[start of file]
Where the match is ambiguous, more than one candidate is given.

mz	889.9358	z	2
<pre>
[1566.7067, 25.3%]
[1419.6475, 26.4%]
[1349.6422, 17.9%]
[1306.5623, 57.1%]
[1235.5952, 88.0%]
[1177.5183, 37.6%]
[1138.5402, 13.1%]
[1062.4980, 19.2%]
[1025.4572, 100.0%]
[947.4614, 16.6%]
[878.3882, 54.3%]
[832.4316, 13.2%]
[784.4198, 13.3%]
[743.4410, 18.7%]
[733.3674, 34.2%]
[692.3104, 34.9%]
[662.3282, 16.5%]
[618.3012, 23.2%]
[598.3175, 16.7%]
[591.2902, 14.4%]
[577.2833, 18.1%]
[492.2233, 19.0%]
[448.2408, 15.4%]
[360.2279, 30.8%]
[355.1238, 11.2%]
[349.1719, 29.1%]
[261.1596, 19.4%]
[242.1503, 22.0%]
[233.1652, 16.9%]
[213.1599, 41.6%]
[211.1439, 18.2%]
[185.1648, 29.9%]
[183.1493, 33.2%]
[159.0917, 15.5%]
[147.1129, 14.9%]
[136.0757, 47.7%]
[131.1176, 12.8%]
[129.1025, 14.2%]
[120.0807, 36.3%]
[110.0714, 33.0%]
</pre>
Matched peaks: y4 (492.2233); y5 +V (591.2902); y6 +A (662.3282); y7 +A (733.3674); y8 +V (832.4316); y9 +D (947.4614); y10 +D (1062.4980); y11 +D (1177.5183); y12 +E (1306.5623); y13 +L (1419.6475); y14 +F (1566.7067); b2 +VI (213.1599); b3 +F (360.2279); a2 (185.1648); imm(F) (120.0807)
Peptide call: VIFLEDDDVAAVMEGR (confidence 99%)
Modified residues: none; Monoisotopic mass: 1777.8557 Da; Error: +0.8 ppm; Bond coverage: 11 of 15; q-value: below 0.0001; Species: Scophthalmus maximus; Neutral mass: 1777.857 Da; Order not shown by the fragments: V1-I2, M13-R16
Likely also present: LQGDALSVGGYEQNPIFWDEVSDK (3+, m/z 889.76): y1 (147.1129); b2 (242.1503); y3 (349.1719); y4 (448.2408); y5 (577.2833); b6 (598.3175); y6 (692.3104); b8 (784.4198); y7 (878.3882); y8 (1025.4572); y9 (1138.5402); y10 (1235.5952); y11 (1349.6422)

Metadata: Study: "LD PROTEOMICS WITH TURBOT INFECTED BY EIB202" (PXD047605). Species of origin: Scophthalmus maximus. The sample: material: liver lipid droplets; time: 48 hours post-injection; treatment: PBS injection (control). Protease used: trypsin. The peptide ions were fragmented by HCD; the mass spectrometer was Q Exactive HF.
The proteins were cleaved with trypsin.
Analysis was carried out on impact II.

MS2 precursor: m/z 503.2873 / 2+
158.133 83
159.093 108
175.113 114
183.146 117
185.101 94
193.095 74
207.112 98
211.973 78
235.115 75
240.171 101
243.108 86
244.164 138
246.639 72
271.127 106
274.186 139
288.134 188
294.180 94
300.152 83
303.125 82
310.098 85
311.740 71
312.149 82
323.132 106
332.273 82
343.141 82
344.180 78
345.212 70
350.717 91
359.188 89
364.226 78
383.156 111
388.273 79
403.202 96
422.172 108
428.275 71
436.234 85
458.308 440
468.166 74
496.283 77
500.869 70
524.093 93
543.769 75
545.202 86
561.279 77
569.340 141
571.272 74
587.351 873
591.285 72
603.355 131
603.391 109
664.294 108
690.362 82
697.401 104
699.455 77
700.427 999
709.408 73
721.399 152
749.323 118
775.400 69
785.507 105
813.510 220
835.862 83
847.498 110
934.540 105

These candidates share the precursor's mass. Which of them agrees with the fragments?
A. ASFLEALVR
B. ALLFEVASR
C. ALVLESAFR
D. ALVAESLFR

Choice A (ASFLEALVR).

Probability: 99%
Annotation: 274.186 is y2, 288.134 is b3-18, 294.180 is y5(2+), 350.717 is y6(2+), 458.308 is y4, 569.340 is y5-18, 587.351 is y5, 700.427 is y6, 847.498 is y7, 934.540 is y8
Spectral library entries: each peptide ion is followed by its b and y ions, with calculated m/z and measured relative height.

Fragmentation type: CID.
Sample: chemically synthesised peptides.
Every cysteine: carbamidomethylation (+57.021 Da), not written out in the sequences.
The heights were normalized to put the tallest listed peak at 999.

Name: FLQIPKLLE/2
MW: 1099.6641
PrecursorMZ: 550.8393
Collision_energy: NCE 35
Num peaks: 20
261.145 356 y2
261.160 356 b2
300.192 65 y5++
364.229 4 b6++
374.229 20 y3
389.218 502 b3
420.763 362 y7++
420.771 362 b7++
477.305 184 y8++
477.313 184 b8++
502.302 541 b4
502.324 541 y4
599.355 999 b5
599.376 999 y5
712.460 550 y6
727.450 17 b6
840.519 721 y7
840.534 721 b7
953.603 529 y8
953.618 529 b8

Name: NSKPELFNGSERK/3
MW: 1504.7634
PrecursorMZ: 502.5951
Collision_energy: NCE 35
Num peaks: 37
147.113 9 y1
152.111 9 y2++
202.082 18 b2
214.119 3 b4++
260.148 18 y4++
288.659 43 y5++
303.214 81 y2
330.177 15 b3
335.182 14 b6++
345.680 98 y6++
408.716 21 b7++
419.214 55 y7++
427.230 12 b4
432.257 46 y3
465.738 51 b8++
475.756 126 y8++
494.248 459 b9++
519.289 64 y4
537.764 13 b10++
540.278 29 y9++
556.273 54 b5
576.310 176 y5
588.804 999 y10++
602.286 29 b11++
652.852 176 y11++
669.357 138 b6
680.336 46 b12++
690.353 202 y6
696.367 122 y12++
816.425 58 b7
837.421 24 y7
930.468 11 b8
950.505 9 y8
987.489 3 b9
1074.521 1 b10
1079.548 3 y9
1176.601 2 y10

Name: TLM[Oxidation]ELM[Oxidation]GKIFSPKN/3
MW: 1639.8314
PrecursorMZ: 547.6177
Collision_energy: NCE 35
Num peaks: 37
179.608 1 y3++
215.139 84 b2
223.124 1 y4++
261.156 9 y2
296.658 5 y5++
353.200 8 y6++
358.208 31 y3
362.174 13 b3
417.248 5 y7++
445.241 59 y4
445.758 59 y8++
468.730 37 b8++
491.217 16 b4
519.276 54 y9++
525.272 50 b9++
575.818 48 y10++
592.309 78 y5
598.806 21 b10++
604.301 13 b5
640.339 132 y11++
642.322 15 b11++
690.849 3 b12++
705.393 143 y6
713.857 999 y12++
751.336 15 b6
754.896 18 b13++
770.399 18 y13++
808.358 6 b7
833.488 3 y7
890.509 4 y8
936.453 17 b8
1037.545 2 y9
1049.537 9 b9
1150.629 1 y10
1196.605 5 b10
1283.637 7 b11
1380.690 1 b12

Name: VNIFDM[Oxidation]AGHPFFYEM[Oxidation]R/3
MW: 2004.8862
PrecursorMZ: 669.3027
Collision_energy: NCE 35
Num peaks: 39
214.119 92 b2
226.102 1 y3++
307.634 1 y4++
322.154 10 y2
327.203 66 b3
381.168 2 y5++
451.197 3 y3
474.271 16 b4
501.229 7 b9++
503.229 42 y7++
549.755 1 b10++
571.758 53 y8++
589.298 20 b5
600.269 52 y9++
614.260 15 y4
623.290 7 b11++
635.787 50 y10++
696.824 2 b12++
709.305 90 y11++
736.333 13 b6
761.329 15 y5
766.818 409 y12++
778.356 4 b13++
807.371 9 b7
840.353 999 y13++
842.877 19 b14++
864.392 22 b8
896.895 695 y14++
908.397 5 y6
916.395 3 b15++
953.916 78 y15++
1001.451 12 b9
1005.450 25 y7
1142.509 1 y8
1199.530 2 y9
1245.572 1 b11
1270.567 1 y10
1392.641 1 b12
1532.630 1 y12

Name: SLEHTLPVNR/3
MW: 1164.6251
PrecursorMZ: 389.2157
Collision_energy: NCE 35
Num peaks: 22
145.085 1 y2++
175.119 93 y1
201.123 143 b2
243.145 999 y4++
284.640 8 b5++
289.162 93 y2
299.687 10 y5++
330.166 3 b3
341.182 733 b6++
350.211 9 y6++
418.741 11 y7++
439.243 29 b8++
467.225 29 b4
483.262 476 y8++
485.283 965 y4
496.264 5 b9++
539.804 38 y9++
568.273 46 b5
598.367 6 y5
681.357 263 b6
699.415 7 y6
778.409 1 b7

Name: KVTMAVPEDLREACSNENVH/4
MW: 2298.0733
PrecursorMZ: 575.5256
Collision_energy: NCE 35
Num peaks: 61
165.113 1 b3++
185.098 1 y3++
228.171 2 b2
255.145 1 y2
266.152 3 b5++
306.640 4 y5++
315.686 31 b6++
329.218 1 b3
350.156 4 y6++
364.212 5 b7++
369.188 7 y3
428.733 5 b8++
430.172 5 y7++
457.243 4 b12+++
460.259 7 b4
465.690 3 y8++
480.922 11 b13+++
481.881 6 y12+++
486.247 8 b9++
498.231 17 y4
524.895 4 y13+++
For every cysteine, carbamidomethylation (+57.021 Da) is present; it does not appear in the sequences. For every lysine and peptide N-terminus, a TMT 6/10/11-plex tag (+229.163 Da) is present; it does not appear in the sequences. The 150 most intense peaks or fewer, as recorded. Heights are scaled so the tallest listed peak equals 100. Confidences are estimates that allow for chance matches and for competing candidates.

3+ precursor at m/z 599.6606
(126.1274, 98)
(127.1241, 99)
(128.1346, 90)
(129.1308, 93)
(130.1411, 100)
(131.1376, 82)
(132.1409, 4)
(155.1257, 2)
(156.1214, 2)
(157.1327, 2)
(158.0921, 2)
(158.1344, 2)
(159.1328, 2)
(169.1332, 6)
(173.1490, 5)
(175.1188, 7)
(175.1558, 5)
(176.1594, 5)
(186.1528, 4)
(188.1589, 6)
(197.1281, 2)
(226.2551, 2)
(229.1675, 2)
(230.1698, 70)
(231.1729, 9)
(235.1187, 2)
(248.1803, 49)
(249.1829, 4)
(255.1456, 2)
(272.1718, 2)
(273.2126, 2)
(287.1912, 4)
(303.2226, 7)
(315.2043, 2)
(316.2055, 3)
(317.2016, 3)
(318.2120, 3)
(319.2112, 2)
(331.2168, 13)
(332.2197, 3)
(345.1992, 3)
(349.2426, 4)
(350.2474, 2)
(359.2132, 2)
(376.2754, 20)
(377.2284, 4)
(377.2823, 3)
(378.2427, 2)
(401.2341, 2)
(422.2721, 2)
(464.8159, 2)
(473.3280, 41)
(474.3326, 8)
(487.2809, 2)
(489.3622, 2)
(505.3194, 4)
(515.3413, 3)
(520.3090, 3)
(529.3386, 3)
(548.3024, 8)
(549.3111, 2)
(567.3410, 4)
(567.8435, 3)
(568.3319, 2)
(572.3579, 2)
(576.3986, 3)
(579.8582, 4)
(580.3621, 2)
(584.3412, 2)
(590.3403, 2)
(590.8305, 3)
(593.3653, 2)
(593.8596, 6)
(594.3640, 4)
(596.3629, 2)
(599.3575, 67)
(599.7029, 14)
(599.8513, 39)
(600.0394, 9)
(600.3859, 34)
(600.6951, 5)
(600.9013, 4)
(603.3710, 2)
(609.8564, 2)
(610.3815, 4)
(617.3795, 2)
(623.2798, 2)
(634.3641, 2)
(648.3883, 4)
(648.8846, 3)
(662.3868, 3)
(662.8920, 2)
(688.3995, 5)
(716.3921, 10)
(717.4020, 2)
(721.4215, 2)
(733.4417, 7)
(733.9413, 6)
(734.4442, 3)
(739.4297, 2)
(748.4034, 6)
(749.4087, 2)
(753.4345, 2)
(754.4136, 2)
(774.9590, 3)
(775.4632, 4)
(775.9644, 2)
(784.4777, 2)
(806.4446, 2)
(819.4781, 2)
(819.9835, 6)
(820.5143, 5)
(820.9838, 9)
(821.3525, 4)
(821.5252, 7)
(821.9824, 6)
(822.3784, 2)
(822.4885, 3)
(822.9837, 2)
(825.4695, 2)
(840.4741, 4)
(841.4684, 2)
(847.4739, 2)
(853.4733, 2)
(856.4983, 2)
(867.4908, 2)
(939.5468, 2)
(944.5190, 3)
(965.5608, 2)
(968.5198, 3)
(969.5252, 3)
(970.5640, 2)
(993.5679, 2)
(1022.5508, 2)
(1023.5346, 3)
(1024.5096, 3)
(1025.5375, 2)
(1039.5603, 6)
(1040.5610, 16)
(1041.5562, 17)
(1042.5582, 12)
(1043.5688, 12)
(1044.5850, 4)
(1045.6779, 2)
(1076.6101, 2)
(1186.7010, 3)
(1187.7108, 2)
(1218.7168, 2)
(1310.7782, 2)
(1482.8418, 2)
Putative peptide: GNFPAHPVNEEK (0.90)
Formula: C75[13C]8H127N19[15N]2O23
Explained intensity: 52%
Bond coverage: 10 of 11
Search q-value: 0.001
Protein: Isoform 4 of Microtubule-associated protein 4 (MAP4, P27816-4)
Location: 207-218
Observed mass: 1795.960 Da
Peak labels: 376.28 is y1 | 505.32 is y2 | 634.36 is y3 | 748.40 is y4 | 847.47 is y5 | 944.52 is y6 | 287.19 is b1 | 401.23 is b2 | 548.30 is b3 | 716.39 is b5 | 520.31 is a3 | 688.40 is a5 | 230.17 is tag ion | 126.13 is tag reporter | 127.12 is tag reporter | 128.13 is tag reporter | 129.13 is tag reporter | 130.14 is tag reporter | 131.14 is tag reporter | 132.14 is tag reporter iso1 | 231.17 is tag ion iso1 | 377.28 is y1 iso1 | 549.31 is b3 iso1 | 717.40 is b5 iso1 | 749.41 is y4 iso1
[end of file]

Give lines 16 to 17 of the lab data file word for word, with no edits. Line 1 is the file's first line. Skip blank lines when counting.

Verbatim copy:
[784.4198, 13.3%]
[743.4410, 18.7%]